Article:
But at last a spy carried word of the secret negotiation to the uncompromising Muza. Then there was a sudden uprising; some 20,000 joined in an insurrection. Boabdil fled before their fury to the citadel of Albaycin and shut himself in. He then sent for the wisest and best of his opponents and ad- [278] dressed them kindly, substantially as follows: "I must now warn you of what is advantageous to you. Your good has been my thought all along, and not my own interest, which I have been unjustly suspected of providing for. Nothing was easier than to have gone to the enemy and put the Alhambra into his hands. Your conduct against me would justify this course. Yet hitherto we have been enabled to make a defence; till now we have not failed of provisions, and as long as there was the faintest hope of a successful resistance I have not spoken a word concerning peace. I acknowledge that long ago I committed a great fault, from pride, in rising against the king, my father, and for that I am sufficiently punished. But now that there remain to us no resources whatever, I have become convinced that I must negotiate with the enemy—make a treaty, if not advantageous, at least the best possible under these hard circumstances. I cannot understand the motives of the mutineers who oppose a peace so carefully and wisely managed. If, on your side, you can find any remedy, if there remain any resource, I shall be the first to break off negotiations. But as all abandon us, as we have no forces, no provisions, no succor to hope for, what madness has seized us and blinded our eyes? When two evils present them- [279] selves, the wise tell us to shun the greater. What we have belongs to the conqueror. If he leave us anything, we will he beholden to the grace and generosity of our enemy. I cannot say that they (the sovereigns) will keep their word; they have violated it only too often; perhaps some blame for this attaches to ourselves. The most potent motive which obliges men to observe good faith is to place confidence in them. On the other hand, what hinders our taking precautions? Have we not the right to demand sureties, to exact strong places and important hostages? The great and pressing desire our enemies have to' terminate as soon as possible this war will cause them, without doubt, to accommodate all the difficulties that lie in their path."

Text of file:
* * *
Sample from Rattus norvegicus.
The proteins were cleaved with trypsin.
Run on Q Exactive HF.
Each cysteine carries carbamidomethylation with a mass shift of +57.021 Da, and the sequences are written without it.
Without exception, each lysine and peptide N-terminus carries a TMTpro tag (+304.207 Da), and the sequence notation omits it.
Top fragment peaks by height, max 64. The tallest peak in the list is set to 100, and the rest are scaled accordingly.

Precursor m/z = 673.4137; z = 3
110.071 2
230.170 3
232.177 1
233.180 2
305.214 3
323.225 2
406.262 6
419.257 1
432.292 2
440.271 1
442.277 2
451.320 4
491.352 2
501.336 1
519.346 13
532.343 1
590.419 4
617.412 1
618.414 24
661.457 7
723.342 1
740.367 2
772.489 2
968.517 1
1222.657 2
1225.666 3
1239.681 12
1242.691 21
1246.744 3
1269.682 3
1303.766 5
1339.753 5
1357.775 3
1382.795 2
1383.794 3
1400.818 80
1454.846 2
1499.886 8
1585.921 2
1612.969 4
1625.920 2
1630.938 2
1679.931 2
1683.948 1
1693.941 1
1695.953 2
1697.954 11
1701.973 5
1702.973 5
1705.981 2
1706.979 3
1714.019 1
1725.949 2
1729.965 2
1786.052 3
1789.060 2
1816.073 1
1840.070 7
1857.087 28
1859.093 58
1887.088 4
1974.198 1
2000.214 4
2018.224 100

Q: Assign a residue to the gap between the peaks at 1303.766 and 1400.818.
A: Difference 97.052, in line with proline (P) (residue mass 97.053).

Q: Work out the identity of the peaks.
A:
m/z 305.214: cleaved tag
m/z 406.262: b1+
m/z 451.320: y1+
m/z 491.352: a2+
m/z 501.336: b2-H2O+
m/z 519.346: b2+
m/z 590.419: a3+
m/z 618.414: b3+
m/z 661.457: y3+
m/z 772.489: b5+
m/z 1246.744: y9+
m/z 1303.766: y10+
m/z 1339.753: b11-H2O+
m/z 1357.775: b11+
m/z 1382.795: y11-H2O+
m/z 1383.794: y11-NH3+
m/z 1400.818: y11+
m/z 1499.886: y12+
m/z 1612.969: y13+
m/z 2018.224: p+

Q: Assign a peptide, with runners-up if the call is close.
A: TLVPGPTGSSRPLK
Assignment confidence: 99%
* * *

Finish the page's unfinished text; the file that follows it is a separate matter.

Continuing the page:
This remarkable speech had its desired effect. It made it plain that there was no longer a chance for the salvation of Granada. In the fall of that capital city must fall the Moorish power, and the Mussulman would forever pass from Spain. It was indeed a hard fate. But as no known power could longer keep it back, the Moors without further resistance decided to submit to the terms of capitulation.

Muza was perhaps an exception. There is a legend that, even after a truce had been agreed upon, he one night clad himself in [280] armor and sought and found personal combat with a group of Spanish cavaliers who were curiously sauntering about outside the walls of Granada. He fought fiercely one knightly dual after another till he himself was slain.

To draw up the articles of capitulation did not prove an easy task. Two commissioners on each side were appointed. The sovereigns were represented by Gonsalvo de Cordova and their own secretary, Fernando de Zafra, and Boabdil by an old Moorish counsellor, Abul Cazim Abdul Melie. The usual place of meeting for these men was the village of Churiana, which was perhaps three miles from Granada.

It was a remarkable council whose business was to settle the surrender of a great city, the capital of a nation which had maintained itself for seven centuries; but, more than this, it was to dispose of a whole people, who had indeed been conquered in war, but who, if united once more, might, with their tremendous vitality, even yet declare their independence and successfully defy their conquerors. The aged Moor was far from being willing to submit absolutely to the will of the sovereigns. And certainly Isabella had no heart at that time to push these brave and gallant foes to extremes.

The commissioners came to an agreement [281] after many preliminary and long conferences. The preliminary work ended November 28th, 1491. Then Gonsalvo put the terms into formal and acceptable shape:

I. A suspension of hostilities for seventy days. Granada to be surrendered if no succor came before their expiration.

II. All Christian captives to be set at liberty.